The freshman college basketball player's first practice didn't go well, he thought, as far as his performance was concerned anyway. After practice the young player addressed his new coach, telling him he'd jump much higher and dunk the ball with more ease and regularity then he had in the first practice. He told his coach he wasn't sure why his ability to jump "Out of the gym," and dunk the ball hard had disappeared in his first ever college practice.
The freshman's coach told the boy that being a good player at the college level doesn't require one to jump extremely high or dunk fantastically well. The coach told the boy "The higher the level you play, the more a constant presence of the fundamentals is needed to succeed." The coach listed passing, short shots, defense and conditioning, as being much more important than extremely high jumping and hard dunking.
A greenhorn local short track stock car racer chatted with a wiry, weathered, worn, weary, venerable winning veteran race driver, about the do's and don'ts of circling a quarter-mile racetrack. The green-horn soaked in the veteran racer's advise the same way a Nun wanna-be attempts to soak in her Mother Superior's benevolent essence, on the first day of Nun school. The two racers parted as the race line-up came through the loud speaker, and the greenhorn could not quite believe the veteran racer's parting comment. "Sometimes if you drive slower, you'll go faster," the cagey old driver said.
A house-call making vet appreciated the cat owner's offer to hold his cat while the vet gave the cat her shots, clipped her nails, and checked her pittering little heart, and sharp tiny teeth. Toward the end of the check-up, the cat became restless and started to squirm. The owner held tight and the vet finished his work. The entire procedure took less then five minutes. The owner asked the vet how he's able to work on cats that have a less than calm demeanor. The vet said when he knows he's going to check on a particularly wily feline, he'll bring an assistant who is experienced in cat holding. But cats are strong, quick, and unpredictable, and the owner wondered if the vet and his assistant ever got scratched. The vet told the owner, "It may be hard to believe, but we rarely get scratched. The more gently you hold a cat, the more calm it's apt to be."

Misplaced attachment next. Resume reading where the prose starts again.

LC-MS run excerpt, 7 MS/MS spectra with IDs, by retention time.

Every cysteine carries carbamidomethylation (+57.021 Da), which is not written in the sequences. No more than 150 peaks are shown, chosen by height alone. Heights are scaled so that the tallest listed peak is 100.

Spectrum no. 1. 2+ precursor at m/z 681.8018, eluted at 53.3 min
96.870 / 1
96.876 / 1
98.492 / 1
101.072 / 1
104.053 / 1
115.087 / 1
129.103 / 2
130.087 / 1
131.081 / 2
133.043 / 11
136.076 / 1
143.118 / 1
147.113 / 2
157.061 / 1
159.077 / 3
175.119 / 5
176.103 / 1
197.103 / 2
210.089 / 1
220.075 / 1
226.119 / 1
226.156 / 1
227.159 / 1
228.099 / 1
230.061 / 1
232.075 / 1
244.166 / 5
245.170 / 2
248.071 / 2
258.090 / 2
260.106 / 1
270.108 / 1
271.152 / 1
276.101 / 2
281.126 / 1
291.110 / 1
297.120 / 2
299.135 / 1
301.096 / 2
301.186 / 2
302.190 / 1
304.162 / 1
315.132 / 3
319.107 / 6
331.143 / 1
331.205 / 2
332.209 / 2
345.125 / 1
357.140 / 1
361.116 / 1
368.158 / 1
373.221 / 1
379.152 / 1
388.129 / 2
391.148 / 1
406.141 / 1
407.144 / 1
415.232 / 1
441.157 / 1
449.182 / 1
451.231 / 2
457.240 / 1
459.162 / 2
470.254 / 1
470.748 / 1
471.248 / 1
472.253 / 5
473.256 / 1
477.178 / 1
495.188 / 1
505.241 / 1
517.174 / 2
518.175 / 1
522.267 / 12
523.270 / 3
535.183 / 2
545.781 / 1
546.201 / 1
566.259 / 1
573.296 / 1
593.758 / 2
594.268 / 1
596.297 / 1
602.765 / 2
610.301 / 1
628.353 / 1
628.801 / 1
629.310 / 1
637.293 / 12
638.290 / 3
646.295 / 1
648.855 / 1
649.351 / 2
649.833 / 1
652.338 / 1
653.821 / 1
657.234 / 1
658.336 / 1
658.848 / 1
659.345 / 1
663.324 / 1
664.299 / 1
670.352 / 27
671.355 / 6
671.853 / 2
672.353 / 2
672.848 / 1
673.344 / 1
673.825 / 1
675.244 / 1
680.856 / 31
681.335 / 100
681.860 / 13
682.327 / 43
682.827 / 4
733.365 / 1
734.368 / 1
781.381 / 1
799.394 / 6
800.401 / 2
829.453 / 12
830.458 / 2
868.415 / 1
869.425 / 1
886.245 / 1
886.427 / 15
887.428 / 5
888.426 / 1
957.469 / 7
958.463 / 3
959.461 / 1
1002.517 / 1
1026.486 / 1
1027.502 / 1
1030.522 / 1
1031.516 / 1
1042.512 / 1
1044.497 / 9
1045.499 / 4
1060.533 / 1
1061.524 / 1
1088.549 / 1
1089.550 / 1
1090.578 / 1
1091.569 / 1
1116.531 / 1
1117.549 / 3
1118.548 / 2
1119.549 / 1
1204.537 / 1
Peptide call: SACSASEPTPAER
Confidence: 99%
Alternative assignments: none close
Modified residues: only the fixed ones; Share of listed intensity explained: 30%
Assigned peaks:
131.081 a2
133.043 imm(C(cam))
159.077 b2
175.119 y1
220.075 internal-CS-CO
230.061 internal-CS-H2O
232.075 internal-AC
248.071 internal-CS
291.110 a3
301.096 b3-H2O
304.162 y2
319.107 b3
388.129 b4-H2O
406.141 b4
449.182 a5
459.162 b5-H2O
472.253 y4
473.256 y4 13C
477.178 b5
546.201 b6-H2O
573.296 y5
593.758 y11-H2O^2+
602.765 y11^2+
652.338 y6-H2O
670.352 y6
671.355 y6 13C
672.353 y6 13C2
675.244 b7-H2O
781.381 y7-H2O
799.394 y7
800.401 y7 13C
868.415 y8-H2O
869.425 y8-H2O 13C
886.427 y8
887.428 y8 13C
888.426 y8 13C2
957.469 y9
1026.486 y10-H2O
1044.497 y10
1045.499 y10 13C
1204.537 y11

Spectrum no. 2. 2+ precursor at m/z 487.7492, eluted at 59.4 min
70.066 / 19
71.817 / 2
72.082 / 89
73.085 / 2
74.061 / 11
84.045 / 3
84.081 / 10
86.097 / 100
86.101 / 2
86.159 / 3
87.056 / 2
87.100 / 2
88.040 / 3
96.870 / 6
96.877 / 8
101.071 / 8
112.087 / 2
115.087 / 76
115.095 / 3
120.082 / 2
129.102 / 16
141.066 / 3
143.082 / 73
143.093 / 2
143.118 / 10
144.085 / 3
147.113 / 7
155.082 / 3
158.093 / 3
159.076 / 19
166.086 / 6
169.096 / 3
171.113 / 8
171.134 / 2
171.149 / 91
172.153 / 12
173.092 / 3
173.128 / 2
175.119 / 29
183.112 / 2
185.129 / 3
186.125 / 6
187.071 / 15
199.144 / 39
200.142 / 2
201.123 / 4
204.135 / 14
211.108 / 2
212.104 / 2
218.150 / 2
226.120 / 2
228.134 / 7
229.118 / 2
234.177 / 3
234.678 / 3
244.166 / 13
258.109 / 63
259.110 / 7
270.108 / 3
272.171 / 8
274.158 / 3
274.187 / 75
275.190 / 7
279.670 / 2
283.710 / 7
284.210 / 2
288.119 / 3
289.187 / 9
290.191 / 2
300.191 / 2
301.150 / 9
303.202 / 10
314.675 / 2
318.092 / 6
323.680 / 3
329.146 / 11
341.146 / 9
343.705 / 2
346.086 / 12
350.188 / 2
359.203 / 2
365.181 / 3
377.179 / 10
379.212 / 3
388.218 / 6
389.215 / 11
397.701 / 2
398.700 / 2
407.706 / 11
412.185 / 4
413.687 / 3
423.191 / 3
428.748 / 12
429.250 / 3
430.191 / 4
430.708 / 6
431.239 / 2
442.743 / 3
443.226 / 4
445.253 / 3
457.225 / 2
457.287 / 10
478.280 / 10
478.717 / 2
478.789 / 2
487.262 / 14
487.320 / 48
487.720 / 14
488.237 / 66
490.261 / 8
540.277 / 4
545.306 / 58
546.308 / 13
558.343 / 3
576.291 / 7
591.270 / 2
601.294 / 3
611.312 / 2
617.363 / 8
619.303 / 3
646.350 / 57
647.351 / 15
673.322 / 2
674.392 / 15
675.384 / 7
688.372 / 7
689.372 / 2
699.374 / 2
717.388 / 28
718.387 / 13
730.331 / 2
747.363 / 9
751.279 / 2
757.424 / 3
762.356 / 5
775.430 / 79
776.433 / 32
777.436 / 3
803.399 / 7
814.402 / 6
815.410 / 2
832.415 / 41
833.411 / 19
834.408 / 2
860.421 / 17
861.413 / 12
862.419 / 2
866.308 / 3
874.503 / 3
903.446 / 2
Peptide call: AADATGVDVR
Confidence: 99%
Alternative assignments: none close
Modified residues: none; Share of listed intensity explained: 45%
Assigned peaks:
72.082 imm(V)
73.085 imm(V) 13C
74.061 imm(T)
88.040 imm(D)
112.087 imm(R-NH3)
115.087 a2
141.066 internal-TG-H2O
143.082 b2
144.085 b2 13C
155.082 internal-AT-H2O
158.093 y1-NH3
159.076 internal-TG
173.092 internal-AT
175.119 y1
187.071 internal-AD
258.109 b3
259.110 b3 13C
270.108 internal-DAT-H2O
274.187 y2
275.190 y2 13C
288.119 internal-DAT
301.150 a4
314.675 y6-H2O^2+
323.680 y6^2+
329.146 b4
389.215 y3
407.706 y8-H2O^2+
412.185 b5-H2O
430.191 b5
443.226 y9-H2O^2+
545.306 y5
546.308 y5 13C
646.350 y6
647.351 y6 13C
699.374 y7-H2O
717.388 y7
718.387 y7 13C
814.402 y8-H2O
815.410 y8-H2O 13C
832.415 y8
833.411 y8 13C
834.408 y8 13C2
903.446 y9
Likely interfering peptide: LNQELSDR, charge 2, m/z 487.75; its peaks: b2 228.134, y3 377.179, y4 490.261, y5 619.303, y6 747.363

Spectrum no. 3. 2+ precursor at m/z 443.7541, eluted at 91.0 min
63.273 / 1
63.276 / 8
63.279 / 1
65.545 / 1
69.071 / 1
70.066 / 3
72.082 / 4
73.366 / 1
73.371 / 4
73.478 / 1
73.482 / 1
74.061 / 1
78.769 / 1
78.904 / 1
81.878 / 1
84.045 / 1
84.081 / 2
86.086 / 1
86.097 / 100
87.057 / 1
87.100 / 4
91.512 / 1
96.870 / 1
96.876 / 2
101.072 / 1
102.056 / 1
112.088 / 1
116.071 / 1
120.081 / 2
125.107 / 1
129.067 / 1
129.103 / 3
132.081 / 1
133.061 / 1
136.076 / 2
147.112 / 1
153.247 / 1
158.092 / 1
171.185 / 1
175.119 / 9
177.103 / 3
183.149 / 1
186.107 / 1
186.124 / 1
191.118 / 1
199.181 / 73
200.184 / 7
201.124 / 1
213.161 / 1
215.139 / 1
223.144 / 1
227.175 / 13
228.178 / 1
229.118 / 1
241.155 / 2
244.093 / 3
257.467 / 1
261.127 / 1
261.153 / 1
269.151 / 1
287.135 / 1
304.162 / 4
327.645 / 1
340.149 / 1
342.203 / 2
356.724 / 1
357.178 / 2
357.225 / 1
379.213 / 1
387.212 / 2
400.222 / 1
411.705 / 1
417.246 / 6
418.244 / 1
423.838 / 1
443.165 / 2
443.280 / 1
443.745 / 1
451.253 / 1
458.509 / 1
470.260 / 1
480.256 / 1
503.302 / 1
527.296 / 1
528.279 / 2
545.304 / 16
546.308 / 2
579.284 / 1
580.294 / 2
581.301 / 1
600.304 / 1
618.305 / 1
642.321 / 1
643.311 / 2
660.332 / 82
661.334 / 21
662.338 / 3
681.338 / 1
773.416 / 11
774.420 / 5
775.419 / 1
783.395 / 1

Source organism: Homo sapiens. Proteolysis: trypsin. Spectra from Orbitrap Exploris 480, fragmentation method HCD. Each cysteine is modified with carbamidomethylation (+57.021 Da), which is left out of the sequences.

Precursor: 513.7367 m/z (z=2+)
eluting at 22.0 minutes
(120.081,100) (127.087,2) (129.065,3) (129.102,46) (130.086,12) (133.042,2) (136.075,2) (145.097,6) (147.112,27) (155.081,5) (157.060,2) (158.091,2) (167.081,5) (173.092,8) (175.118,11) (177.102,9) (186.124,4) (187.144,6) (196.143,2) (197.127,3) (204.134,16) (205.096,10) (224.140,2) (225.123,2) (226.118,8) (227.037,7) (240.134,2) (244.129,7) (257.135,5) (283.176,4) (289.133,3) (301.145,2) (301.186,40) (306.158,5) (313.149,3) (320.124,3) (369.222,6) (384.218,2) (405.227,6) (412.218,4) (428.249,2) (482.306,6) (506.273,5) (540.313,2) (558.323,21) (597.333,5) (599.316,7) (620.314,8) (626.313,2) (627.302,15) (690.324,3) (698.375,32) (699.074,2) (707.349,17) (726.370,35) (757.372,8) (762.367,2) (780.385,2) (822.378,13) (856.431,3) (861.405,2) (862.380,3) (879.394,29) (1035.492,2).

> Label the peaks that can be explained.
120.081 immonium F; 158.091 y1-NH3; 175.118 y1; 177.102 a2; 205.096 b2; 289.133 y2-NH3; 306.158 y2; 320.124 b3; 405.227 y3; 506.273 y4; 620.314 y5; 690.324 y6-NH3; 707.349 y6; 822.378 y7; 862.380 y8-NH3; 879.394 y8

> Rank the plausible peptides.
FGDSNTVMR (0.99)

There's an old joke, I don't know it well, and I'll have to edit it for the column, but it's a good one -- An old bull and young bull are grazing in a field, looking off and away to a pasture full of heifers. The young bull says, "Hey, I'm going to run down there and kiss one of them heifers." The old bull looks at the young bull and says, "Why don't you walk down and kiss them all?"
My cat Scarlet nestled into a back cushion of my sofa and watched and listened to myself and my group of musicians rehearse for fully two hours. Every so often when we hit a clinker or ride the tempo and volume of a particular song particularly high, Scarlet's ears would perk back and her eyes would widen. She'd give a paw a lick or two, then settle back deep down into the cushion as the rehearsal continued.
The following afternoon, the gal who'll be dancing in my upcoming shows and I were rehearsing in the same space as the former night's music rehearsal. Scarlet paid little attention to the dancer's beautiful moves. Instead she spent most of the dance rehearsal off to the side, facing away from the dancer, cleaning. I have to assume Scarlet isn't much into dance.
Scarlet is into herself. Whether nestled and listening, or off to the side and cleaning, she seems relaxed and content. She listens with all her might, and she ignores and cleans with all her might, and she does both without the least bit of a sign of angst, or stress. Reason number one why cats have nine lives.
The coach, the veteran driver, the veterinarian, the old bull, and Scarlet, have got it figured out.
Hold the cat gently.
Rusty DeWees tours Vermont and Northern New York with his act "The Logger." His column appears weekly. He can be reached at email@example.com. Listen for The Logger, Rusty DeWees, Thursdays at 7:40 on the Big Station, 98.9 WOKO or visit his website at www.thelogger.com